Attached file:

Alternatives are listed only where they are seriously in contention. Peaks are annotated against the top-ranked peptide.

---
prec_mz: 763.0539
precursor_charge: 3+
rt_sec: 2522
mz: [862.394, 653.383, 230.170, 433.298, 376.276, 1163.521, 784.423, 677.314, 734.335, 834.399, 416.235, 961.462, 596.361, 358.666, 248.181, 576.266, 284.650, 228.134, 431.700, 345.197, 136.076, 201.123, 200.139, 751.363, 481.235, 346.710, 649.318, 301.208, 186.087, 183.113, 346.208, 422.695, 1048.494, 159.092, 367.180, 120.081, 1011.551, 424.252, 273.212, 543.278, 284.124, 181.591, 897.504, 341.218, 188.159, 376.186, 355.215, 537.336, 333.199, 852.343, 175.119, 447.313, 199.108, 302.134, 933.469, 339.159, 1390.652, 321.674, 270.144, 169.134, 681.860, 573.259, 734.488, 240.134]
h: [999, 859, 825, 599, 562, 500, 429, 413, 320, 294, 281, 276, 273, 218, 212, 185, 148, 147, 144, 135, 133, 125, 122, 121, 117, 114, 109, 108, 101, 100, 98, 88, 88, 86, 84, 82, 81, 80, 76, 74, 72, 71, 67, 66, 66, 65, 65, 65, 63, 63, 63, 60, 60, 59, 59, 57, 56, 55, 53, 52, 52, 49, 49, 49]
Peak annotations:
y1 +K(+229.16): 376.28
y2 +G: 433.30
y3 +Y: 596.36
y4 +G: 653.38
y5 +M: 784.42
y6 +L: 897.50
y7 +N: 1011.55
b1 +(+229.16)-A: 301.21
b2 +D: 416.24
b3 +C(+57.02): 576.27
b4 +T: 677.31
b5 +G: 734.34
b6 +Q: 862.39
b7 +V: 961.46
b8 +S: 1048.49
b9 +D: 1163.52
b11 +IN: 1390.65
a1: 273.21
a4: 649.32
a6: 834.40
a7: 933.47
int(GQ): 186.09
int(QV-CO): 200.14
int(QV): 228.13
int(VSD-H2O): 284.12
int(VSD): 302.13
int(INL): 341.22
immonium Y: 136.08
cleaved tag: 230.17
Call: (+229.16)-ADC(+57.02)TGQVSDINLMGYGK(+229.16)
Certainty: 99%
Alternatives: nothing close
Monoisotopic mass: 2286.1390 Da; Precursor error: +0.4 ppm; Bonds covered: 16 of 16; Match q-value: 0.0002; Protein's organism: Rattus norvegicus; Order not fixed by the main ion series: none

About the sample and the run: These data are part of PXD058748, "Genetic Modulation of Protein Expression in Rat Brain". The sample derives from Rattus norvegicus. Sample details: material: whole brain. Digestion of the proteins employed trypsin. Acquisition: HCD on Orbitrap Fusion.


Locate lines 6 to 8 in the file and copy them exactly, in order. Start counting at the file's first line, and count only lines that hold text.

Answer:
mz: [862.394, 653.383, 230.170, 433.298, 376.276, 1163.521, 784.423, 677.314, 734.335, 834.399, 416.235, 961.462, 596.361, 358.666, 248.181, 576.266, 284.650, 228.134, 431.700, 345.197, 136.076, 201.123, 200.139, 751.363, 481.235, 346.710, 649.318, 301.208, 186.087, 183.113, 346.208, 422.695, 1048.494, 159.092, 367.180, 120.081, 1011.551, 424.252, 273.212, 543.278, 284.124, 181.591, 897.504, 341.218, 188.159, 376.186, 355.215, 537.336, 333.199, 852.343, 175.119, 447.313, 199.108, 302.134, 933.469, 339.159, 1390.652, 321.674, 270.144, 169.134, 681.860, 573.259, 734.488, 240.134]
h: [999, 859, 825, 599, 562, 500, 429, 413, 320, 294, 281, 276, 273, 218, 212, 185, 148, 147, 144, 135, 133, 125, 122, 121, 117, 114, 109, 108, 101, 100, 98, 88, 88, 86, 84, 82, 81, 80, 76, 74, 72, 71, 67, 66, 66, 65, 65, 65, 63, 63, 63, 60, 60, 59, 59, 57, 56, 55, 53, 52, 52, 49, 49, 49]
Peak annotations: